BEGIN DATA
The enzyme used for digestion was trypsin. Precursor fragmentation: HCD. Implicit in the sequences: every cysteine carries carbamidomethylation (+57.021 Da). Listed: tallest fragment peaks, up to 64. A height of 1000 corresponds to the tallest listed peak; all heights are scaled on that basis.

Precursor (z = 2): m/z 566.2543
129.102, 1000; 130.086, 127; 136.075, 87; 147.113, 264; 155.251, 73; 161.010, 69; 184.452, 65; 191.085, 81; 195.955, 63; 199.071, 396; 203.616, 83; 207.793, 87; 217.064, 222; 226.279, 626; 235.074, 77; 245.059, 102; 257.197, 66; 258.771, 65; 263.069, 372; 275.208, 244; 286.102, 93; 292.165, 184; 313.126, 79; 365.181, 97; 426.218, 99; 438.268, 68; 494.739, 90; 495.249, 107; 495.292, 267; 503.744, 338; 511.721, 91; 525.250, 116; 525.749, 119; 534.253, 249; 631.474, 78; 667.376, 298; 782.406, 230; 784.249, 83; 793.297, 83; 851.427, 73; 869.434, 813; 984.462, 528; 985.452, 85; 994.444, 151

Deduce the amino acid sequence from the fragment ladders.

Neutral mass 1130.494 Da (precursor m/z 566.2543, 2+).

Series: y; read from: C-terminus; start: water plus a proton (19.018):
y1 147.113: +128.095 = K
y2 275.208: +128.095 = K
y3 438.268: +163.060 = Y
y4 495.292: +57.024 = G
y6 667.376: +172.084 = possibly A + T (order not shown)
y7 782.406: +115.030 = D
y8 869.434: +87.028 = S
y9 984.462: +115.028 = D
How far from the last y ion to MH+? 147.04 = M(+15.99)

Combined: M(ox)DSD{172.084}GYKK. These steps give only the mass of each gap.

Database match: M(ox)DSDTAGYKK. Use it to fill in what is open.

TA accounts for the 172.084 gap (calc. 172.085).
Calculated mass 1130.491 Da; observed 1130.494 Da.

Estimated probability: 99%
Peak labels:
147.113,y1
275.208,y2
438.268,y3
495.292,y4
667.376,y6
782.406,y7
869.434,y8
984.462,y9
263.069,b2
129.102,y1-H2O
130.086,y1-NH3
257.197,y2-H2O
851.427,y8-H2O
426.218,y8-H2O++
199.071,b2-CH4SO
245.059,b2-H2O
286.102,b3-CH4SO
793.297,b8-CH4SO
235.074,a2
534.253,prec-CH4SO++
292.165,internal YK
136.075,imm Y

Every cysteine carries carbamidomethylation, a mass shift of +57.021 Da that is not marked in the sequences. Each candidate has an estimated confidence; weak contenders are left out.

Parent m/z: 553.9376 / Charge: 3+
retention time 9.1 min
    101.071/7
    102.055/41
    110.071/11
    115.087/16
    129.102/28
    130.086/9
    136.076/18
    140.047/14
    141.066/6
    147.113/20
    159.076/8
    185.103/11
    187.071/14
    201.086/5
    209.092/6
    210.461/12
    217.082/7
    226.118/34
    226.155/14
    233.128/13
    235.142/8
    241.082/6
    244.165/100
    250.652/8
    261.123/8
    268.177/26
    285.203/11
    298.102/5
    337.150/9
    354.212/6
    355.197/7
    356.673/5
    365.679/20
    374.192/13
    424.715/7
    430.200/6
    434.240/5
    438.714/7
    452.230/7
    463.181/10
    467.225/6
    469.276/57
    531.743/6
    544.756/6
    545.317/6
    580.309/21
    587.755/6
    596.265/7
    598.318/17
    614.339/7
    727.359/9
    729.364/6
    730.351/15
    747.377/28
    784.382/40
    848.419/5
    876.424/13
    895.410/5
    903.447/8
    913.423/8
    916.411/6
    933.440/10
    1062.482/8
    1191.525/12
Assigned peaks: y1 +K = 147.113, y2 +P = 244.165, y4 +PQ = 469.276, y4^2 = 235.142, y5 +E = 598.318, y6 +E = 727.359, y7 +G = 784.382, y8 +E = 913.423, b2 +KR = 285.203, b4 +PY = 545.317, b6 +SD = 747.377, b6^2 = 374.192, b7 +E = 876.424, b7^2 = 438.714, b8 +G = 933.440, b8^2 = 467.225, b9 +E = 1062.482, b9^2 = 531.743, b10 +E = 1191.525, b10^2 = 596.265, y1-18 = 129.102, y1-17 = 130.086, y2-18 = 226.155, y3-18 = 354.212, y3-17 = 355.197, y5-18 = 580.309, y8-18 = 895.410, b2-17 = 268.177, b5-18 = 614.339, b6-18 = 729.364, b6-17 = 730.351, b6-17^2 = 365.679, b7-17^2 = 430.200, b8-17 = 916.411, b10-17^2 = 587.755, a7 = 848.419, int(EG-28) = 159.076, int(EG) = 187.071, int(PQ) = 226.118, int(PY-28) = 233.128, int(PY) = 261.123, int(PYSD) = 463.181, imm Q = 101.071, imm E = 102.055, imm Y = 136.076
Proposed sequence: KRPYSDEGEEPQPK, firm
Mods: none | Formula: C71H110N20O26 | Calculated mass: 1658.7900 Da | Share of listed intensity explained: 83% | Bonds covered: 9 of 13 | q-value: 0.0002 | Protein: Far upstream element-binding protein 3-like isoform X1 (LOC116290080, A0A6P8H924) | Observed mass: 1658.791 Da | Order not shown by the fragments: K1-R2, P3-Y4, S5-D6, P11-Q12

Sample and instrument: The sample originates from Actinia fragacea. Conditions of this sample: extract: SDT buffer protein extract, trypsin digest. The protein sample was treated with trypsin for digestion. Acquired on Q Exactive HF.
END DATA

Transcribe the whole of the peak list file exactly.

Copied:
The enzyme used for digestion was trypsin. Precursor fragmentation: HCD. Implicit in the sequences: every cysteine carries carbamidomethylation (+57.021 Da). Listed: tallest fragment peaks, up to 64. A height of 1000 corresponds to the tallest listed peak; all heights are scaled on that basis.

Precursor (z = 2): m/z 566.2543
129.102, 1000; 130.086, 127; 136.075, 87; 147.113, 264; 155.251, 73; 161.010, 69; 184.452, 65; 191.085, 81; 195.955, 63; 199.071, 396; 203.616, 83; 207.793, 87; 217.064, 222; 226.279, 626; 235.074, 77; 245.059, 102; 257.197, 66; 258.771, 65; 263.069, 372; 275.208, 244; 286.102, 93; 292.165, 184; 313.126, 79; 365.181, 97; 426.218, 99; 438.268, 68; 494.739, 90; 495.249, 107; 495.292, 267; 503.744, 338; 511.721, 91; 525.250, 116; 525.749, 119; 534.253, 249; 631.474, 78; 667.376, 298; 782.406, 230; 784.249, 83; 793.297, 83; 851.427, 73; 869.434, 813; 984.462, 528; 985.452, 85; 994.444, 151

Deduce the amino acid sequence from the fragment ladders.

Neutral mass 1130.494 Da (precursor m/z 566.2543, 2+).

Series: y; read from: C-terminus; start: water plus a proton (19.018):
y1 147.113: +128.095 = K
y2 275.208: +128.095 = K
y3 438.268: +163.060 = Y
y4 495.292: +57.024 = G
y6 667.376: +172.084 = possibly A + T (order not shown)
y7 782.406: +115.030 = D
y8 869.434: +87.028 = S
y9 984.462: +115.028 = D
How far from the last y ion to MH+? 147.04 = M(+15.99)

Combined: M(ox)DSD{172.084}GYKK. These steps give only the mass of each gap.

Database match: M(ox)DSDTAGYKK. Use it to fill in what is open.

TA accounts for the 172.084 gap (calc. 172.085).
Calculated mass 1130.491 Da; observed 1130.494 Da.

Estimated probability: 99%
Peak labels:
147.113,y1
275.208,y2
438.268,y3
495.292,y4
667.376,y6
782.406,y7
869.434,y8
984.462,y9
263.069,b2
129.102,y1-H2O
130.086,y1-NH3
257.197,y2-H2O
851.427,y8-H2O
426.218,y8-H2O++
199.071,b2-CH4SO
245.059,b2-H2O
286.102,b3-CH4SO
793.297,b8-CH4SO
235.074,a2
534.253,prec-CH4SO++
292.165,internal YK
136.075,imm Y

Every cysteine carries carbamidomethylation, a mass shift of +57.021 Da that is not marked in the sequences. Each candidate has an estimated confidence; weak contenders are left out.

Parent m/z: 553.9376 / Charge: 3+
retention time 9.1 min
    101.071/7
    102.055/41
    110.071/11
    115.087/16
    129.102/28
    130.086/9
    136.076/18
    140.047/14
    141.066/6
    147.113/20
    159.076/8
    185.103/11
    187.071/14
    201.086/5
    209.092/6
    210.461/12
    217.082/7
    226.118/34
    226.155/14
    233.128/13
    235.142/8
    241.082/6
    244.165/100
    250.652/8
    261.123/8
    268.177/26
    285.203/11
    298.102/5
    337.150/9
    354.212/6
    355.197/7
    356.673/5
    365.679/20
    374.192/13
    424.715/7
    430.200/6
    434.240/5
    438.714/7
    452.230/7
    463.181/10
    467.225/6
    469.276/57
    531.743/6
    544.756/6
    545.317/6
    580.309/21
    587.755/6
    596.265/7
    598.318/17
    614.339/7
    727.359/9
    729.364/6
    730.351/15
    747.377/28
    784.382/40
    848.419/5
    876.424/13
    895.410/5
    903.447/8
    913.423/8
    916.411/6
    933.440/10
    1062.482/8
    1191.525/12
Assigned peaks: y1 +K = 147.113, y2 +P = 244.165, y4 +PQ = 469.276, y4^2 = 235.142, y5 +E = 598.318, y6 +E = 727.359, y7 +G = 784.382, y8 +E = 913.423, b2 +KR = 285.203, b4 +PY = 545.317, b6 +SD = 747.377, b6^2 = 374.192, b7 +E = 876.424, b7^2 = 438.714, b8 +G = 933.440, b8^2 = 467.225, b9 +E = 1062.482, b9^2 = 531.743, b10 +E = 1191.525, b10^2 = 596.265, y1-18 = 129.102, y1-17 = 130.086, y2-18 = 226.155, y3-18 = 354.212, y3-17 = 355.197, y5-18 = 580.309, y8-18 = 895.410, b2-17 = 268.177, b5-18 = 614.339, b6-18 = 729.364, b6-17 = 730.351, b6-17^2 = 365.679, b7-17^2 = 430.200, b8-17 = 916.411, b10-17^2 = 587.755, a7 = 848.419, int(EG-28) = 159.076, int(EG) = 187.071, int(PQ) = 226.118, int(PY-28) = 233.128, int(PY) = 261.123, int(PYSD) = 463.181, imm Q = 101.071, imm E = 102.055, imm Y = 136.076
Proposed sequence: KRPYSDEGEEPQPK, firm
Mods: none | Formula: C71H110N20O26 | Calculated mass: 1658.7900 Da | Share of listed intensity explained: 83% | Bonds covered: 9 of 13 | q-value: 0.0002 | Protein: Far upstream element-binding protein 3-like isoform X1 (LOC116290080, A0A6P8H924) | Observed mass: 1658.791 Da | Order not shown by the fragments: K1-R2, P3-Y4, S5-D6, P11-Q12

Sample and instrument: The sample originates from Actinia fragacea. Conditions of this sample: extract: SDT buffer protein extract, trypsin digest. The protein sample was treated with trypsin for digestion. Acquired on Q Exactive HF.